by ANGEL CALDERON
A year ago, I voiced my concern with the delays in releasing data which form part of the higher education statistical collections (CMM, 13 February 2022). I argued that the release of the statistical information needs to occur a lot sooner, ideally within 90 days from the date of submission. Timely release of the information assist decision makers in making informed decisions.
Recently, the Australian Department of Education released a set of tables from the 2021 student data collection but is yet to release the datasets which it makes available to institutions. The 2021 Financial tables were also released so was the national datafiles from the Graduate Outcomes Survey. In the past, these datasets were all released before year’s end.
There are so many things to look for each year when the national higher education statistical datasets are released. Let me distil some insights from two key areas: Student progress rate and students from low socio-economic status (SES) backgrounds. These are two domains of institutional concern and feed into the current debate on higher education policy.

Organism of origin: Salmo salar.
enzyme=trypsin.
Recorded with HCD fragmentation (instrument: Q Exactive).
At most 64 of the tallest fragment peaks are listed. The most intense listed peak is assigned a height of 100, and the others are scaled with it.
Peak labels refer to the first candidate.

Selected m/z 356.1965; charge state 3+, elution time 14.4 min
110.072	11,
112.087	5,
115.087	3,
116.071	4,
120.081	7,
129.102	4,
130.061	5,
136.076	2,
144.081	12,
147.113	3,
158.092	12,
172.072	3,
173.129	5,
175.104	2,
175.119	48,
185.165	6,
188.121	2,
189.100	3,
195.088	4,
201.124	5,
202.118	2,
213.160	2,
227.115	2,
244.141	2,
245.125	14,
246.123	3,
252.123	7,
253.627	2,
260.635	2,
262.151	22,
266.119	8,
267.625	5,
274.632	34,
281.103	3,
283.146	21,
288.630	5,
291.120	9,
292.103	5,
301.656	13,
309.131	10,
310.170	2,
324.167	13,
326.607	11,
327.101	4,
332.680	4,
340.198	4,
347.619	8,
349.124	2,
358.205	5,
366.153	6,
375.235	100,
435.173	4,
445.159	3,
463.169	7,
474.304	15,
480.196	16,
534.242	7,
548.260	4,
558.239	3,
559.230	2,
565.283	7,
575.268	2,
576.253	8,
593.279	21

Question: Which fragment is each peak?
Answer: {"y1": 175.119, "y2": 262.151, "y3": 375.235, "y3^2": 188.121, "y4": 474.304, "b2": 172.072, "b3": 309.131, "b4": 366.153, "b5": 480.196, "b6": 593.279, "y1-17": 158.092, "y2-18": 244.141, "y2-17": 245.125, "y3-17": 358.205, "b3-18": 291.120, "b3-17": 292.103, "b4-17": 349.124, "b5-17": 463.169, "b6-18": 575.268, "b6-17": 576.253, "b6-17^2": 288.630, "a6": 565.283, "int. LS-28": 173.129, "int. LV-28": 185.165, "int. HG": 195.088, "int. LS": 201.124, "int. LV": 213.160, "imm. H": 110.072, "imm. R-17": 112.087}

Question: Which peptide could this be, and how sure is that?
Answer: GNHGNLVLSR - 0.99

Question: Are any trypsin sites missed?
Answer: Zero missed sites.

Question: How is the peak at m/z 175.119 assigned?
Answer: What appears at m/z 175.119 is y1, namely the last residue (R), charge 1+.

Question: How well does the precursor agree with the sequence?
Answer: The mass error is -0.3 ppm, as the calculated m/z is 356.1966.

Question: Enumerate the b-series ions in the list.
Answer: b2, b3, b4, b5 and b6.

Student Progress Rate
Student progress rate (SPR) is a measure which has been used in Australian higher education since the 1980s. SPR is defined as the pass rate but often referred to as student success, which can lead to confusion.
SPR is the proportion of actual student load for units of study passed each year. It is calculated by the number of passed units divided by the sum of units passed, units assessed and units withdrawn. It means any unit of study yet to be commenced in the year, still in process of completion, or completion status not yet determined, are excluded. It is a lagging measure which can only be meaningfully derived once a year.